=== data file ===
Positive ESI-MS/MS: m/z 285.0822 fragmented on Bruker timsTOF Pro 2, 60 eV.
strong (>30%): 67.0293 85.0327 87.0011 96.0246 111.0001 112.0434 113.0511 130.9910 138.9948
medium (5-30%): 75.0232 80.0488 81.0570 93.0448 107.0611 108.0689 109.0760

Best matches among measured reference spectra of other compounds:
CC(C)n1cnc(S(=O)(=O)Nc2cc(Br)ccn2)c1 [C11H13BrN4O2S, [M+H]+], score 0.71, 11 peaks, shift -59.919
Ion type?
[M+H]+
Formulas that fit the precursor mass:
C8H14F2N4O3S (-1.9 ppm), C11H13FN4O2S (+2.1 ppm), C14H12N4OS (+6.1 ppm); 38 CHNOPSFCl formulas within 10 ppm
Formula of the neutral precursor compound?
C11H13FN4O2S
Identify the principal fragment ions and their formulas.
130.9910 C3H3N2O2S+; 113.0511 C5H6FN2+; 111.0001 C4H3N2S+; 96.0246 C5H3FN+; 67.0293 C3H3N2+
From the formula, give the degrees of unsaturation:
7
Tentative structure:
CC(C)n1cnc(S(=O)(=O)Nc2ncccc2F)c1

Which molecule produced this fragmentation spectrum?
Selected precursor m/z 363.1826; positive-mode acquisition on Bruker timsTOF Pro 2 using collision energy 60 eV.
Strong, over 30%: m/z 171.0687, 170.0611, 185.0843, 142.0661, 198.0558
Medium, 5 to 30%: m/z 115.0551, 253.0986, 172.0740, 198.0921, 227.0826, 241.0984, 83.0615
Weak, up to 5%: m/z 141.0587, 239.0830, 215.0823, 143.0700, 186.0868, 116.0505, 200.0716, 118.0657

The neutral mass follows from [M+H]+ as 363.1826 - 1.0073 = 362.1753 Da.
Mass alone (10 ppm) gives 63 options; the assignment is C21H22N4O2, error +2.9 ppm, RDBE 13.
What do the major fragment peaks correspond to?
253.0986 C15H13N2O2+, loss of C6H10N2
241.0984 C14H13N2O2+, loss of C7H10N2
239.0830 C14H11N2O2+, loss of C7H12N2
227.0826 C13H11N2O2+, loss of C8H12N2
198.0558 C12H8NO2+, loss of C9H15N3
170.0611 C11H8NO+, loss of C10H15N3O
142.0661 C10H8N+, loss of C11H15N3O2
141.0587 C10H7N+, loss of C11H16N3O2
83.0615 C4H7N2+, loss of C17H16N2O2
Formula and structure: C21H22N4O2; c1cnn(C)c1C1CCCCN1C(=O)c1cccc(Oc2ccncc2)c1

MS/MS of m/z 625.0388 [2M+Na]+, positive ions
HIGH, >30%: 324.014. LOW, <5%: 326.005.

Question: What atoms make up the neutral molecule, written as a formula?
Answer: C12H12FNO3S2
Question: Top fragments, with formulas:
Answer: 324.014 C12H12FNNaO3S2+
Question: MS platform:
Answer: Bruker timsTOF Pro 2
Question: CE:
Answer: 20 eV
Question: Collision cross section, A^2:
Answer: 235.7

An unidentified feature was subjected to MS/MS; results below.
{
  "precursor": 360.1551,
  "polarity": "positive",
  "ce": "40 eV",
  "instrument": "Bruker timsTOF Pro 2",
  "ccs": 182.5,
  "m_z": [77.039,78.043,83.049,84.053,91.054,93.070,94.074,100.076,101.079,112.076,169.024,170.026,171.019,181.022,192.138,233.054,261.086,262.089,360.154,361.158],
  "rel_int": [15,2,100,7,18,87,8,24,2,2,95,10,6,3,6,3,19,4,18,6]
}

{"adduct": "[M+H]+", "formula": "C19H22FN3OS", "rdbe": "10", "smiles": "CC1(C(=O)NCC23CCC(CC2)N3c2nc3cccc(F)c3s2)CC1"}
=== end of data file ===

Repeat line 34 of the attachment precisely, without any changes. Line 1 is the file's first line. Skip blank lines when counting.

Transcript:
83.0615 C4H7N2+, loss of C17H16N2O2